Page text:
Wally is awful at loose leash walking. I know this is entirely our fault, but I’m still surprised it happened. I blame it on his small size: I don’t even notice he’s pulling until he’s yanking. For a small dog he sure does pack a punch! Sandi made fun of me for getting yanked off balance until she took the leash one time; I think Wally left an impression.
In the book When Pigs Fly!: Training With Impossible Dogs, Killion is strict about not using a clicker or rewards for loose leash walking. Her reasoning is that you won’t always have treats or toys with you so you don’t want to be reliant on them (this is totally contradictory with the rest of the book, which uses rewards all over the place). The dog is supposed to figure out on his own that pulling = no moving = boring = stop it. But Wally just doesn’t make that connection. He pulls, then strains, then sits — all the while not paying the least bit attention to me. Even if we’re not moving it’s more fun to watch a bush than boring old me. This is the part where boring old me gets frustrated and feels like a carpenter with no tools: how am I to build the correct behavior?
Then I read the loose leash walking section in Click for Joy! by Melissa Alexander. She offered up a few solutions for solving this dilemma and then said something that totally made sense: if you don’t have the time to actively work on the behavior, manage it with a Gentle Leader. Yes, a GL is a cheater way to get around the whole issue. But there are times when I simply don’t have 20min to work on this behavior as we walk around the block before work. At times like that it’s better to use a crutch than to reinforce an undesirable behavior.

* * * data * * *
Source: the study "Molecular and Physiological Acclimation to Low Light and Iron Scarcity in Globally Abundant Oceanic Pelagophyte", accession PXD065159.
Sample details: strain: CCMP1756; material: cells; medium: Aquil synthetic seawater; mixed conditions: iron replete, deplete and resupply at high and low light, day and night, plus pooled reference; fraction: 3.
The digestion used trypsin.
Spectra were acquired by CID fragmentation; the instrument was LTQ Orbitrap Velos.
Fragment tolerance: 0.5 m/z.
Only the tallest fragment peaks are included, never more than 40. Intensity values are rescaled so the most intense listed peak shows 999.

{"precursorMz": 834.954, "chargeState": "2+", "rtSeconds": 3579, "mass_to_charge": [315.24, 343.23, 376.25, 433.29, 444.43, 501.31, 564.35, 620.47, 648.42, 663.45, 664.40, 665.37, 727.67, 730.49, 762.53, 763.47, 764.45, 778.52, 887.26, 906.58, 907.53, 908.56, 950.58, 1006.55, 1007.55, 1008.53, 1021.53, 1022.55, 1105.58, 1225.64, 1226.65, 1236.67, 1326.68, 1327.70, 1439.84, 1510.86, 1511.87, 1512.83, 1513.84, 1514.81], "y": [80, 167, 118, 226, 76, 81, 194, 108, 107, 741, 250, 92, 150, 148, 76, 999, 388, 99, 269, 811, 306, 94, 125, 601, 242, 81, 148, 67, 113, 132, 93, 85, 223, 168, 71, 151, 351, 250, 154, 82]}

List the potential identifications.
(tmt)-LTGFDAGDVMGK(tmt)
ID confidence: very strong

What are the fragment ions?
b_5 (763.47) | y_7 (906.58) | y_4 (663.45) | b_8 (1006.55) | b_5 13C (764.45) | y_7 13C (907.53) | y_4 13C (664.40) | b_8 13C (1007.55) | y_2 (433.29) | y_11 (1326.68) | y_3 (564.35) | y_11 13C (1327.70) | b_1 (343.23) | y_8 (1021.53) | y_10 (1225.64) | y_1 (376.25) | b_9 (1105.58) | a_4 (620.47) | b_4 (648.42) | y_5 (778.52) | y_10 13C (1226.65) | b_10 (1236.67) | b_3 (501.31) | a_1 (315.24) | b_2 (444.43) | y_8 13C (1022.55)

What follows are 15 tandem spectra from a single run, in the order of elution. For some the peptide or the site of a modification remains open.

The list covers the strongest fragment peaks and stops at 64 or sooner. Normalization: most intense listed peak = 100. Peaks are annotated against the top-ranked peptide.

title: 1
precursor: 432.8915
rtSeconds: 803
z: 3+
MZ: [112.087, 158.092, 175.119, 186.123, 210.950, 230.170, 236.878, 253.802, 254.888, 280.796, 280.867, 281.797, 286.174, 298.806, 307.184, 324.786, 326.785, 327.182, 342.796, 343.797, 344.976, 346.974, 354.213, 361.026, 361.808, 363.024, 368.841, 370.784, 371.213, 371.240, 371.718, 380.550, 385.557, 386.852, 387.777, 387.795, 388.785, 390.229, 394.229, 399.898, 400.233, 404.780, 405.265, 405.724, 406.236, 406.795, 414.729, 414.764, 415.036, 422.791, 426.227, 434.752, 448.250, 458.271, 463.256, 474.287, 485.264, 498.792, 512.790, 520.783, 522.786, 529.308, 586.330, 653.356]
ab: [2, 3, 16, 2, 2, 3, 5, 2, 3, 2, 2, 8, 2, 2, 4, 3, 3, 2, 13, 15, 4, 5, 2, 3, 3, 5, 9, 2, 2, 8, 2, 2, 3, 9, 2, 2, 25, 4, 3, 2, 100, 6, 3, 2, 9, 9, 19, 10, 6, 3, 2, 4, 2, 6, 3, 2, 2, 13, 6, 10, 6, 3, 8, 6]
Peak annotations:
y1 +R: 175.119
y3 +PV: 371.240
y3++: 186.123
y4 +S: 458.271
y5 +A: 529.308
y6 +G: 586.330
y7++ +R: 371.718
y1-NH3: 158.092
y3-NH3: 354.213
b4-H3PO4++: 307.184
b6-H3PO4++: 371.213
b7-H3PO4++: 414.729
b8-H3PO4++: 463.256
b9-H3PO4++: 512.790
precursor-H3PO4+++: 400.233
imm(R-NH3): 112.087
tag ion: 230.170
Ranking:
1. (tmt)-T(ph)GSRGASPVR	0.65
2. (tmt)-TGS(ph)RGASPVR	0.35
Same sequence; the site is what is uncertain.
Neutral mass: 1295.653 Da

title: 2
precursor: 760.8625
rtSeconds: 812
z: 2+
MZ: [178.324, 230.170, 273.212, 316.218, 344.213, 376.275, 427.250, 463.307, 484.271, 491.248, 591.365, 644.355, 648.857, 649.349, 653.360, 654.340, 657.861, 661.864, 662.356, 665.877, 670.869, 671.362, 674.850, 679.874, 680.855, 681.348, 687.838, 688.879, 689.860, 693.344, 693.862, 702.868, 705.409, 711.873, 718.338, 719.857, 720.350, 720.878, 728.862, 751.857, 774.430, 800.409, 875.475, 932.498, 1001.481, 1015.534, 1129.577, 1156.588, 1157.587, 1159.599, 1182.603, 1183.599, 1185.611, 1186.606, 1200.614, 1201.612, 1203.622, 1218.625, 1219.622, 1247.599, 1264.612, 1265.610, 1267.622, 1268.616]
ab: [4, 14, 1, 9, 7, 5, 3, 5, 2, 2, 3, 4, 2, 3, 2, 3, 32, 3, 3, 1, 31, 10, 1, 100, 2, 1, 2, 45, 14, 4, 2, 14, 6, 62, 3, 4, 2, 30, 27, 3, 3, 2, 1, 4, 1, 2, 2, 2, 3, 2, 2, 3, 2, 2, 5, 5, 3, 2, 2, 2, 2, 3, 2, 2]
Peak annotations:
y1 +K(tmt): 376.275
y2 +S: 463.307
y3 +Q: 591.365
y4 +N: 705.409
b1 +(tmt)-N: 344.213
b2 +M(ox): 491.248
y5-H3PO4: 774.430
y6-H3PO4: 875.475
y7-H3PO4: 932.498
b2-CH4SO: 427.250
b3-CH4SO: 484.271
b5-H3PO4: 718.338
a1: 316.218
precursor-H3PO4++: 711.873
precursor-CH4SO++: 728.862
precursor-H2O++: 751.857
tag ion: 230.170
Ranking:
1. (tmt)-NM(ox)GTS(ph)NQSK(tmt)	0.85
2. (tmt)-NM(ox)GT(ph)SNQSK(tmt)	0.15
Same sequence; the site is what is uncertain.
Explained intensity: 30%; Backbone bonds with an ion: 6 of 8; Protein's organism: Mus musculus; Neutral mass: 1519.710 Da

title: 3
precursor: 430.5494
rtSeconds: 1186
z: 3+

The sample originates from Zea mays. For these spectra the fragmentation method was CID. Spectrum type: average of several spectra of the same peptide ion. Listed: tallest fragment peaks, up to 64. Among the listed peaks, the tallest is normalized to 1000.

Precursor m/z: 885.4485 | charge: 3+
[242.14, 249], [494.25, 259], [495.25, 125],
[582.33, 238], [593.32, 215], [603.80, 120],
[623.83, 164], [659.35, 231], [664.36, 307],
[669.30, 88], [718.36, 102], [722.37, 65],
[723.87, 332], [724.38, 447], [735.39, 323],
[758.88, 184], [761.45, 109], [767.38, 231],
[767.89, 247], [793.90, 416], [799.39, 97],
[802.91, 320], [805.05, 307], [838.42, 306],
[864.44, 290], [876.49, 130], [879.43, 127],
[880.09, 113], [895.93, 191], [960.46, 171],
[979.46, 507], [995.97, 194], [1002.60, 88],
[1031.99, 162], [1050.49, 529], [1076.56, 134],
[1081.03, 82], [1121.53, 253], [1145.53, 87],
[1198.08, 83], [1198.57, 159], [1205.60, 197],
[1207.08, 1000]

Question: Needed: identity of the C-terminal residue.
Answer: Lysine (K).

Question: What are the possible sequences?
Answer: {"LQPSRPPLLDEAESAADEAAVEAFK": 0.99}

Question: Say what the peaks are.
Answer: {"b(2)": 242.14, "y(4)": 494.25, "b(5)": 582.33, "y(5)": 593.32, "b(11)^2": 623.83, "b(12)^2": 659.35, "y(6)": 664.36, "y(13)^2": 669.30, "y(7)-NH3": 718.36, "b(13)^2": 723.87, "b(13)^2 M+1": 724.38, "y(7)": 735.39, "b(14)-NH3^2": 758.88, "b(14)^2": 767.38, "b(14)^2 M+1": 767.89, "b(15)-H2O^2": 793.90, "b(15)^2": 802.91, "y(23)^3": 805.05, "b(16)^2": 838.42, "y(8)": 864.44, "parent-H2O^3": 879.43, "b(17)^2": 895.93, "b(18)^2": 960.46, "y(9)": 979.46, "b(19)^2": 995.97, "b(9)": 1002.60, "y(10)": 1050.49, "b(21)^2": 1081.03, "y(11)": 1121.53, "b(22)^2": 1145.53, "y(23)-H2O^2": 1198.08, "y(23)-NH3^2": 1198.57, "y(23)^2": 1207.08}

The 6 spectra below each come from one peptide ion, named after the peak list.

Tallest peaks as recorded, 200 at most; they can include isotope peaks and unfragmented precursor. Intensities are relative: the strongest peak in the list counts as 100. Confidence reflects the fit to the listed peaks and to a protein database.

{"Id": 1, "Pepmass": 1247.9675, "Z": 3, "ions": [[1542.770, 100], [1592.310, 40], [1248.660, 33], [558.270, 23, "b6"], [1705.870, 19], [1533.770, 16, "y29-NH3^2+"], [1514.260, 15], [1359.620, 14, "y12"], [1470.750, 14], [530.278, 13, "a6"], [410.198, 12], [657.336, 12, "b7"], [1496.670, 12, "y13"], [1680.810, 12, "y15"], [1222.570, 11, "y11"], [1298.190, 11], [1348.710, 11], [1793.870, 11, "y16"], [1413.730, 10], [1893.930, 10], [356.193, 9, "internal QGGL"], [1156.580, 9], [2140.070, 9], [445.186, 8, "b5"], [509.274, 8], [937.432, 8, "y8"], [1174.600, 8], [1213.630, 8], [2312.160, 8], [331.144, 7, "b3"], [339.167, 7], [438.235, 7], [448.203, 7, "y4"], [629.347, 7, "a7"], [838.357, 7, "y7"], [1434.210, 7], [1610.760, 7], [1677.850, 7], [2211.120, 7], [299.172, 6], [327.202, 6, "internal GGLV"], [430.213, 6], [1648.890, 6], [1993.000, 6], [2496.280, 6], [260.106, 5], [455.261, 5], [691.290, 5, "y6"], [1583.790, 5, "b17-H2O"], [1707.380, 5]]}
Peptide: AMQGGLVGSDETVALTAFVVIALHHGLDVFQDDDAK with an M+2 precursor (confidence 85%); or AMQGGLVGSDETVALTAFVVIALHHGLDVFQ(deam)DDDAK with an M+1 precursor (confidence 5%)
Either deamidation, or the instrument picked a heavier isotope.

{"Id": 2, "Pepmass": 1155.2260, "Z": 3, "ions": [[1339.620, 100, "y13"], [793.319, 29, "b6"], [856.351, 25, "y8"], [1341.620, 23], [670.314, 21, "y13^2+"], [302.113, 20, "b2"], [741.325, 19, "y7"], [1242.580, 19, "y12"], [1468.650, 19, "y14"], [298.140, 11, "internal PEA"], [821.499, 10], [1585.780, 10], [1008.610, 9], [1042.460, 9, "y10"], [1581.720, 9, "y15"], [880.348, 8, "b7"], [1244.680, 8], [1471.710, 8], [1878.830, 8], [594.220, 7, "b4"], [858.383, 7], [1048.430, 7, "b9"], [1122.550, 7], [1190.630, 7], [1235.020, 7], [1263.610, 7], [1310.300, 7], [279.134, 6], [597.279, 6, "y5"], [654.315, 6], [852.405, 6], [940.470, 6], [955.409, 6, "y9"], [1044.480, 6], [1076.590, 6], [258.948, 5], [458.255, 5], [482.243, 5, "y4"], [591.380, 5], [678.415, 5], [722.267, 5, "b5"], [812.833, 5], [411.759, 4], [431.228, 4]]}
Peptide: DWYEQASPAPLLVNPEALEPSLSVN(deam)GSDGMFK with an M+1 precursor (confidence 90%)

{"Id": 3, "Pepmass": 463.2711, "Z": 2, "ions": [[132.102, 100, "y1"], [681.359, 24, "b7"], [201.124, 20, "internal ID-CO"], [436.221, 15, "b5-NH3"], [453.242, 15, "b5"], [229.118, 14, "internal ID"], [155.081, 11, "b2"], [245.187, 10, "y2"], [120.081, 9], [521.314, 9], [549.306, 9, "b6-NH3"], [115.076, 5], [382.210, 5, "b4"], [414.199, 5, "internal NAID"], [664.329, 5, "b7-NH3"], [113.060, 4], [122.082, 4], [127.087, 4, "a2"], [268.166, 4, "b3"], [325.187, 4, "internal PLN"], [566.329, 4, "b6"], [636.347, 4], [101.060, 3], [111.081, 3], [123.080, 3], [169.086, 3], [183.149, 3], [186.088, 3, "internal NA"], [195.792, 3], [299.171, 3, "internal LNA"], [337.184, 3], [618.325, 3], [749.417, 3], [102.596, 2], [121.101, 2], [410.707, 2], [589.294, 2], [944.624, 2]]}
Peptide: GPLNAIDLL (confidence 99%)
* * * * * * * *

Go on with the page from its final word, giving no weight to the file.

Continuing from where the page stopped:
So I bought a GL and tried it out the other night, and guess what? I LOVE IT. Wally hates it of course. It was pretty comical to watch him progress from realization to bucking bronco to pouting (i.e. dragging behind at a snails pace). By the second time around the block he had given up resisting and was walking nicely by my side. I can see why people become addicted to these things, they make life so much easier. The challenge is not to become reliant on them.
A GL doesn’t actually train the dog to walk nicely on leash, it just prevents them from pulling. It can, however, be part of a training plan that includes shaping and capturing the correct behavior. And so we embark on the
grueling task adventure of learning loose leash walking.